Josh Chandler | July 11, 2022

What Is Naltrexone and How Is It Used In Treatment?

What Is Naltrexone?

Primarily used to treat opioid substance use disorders but also effective in treating extreme cases of alcohol use disorders, Naltrexone is a synthetic drug and opioid antagonist that blocks the opiate receptors in the nervous system. You may have heard of methadone as a medication taken to help overcome opioid addiction, and Naltrexone is similar but has a few key differences. 

While methadone activates the receptors that suppress opioid cravings and can have symptoms similar to euphoric opioid withdrawal, Naltrexone binds and blocks the receptors to reduce cravings. Naltrexone is also not addictive, with minimal withdrawal symptoms compared to methadone and illicit opioid medications or products. 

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How Is Naltrexone Used in Addiction Treatment?

Because Naltrexone blocks the opioid receptors in the central nervous system, it can trigger opioid withdrawal symptoms if taken by those actively physically dependent on opioids. Therefore, those in recovery do not start Naltrexone during the initial detox stage of addiction treatment. Naltrexone is best used after the withdrawal stage has been completed during medication-assisted treatment. 

This opioid antagonist medication is available as a tablet, injectable Naltrexone, and an implantable device form, with tablet administration being the most common. Known brand names for the tablet are ReVia and Depade, and the injectable extended-release form of the drug is often sold under the generic name Vivitrol.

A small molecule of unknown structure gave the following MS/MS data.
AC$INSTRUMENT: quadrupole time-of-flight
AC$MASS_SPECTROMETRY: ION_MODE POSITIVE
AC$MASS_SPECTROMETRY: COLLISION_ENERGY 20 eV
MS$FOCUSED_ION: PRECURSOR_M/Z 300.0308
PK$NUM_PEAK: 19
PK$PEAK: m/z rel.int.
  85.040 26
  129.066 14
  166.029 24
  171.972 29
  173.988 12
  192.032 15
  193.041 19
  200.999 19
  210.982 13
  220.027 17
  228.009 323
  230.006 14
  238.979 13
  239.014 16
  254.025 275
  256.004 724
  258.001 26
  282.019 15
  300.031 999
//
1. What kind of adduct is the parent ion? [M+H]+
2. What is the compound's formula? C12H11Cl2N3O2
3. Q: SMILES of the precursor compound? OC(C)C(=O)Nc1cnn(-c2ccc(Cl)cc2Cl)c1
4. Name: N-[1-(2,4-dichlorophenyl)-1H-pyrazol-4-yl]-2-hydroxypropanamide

Tablet-form doses of Naltrexone can be taken by oral administration during treatment at a recovery facility and home. It is taken multiple times daily on a schedule that must be followed closely. The dose of Naltrexone can vary from person to person, with lower doses available as the medication’s treatment nears its end. Naltrexone is usually taken for three months, but it’s not uncommon for individuals to take it up to a year following detox to help prevent relapse. This is why the injectable and implanted device form is gaining popularity over oral Naltrexone.

The Naltrexone implant device is shaped like a small pellet and inserted into the lower abdominal wall through a short procedure using a local anesthetic. The device releases a consistent amount of Naltrexone into the body for three to six months. However, it is still being monitored for potential side effects, so it is only available during inpatient treatment for opioid addiction programs. 

Finally, the last form is an intramuscular injection that is administered once a month either in a rehab or clinic setting so that individuals can be enrolled in outpatient treatment and receive this form of Naltrexone. 

Side Effects of Naltrexone

Naltrexone is promoted for its effectiveness and the minimal withdrawal symptoms and side effects associated with taking it. Any side effects caused generally disappear once your body adjusts to the medicine. Some side effects that have been reported include:

  • Headache
  • Nausea
  • Tiredness
  • Mild abdominal pain
  • Trouble sleeping
  • Mild joint or muscle pain

If you experience any side effects, suspect you have a missed dose, or begin to feel cravings, call your doctor or seek clinical care as soon as possible. 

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Does Naltrexone Help With Anxiety?

While it is not yet approved as one of the prescribed medications used to treat these conditions, low-dose Naltrexone is being studied as an effective, non-addiction forming, and affordable treatment for patients with specific pain and mental health disorders.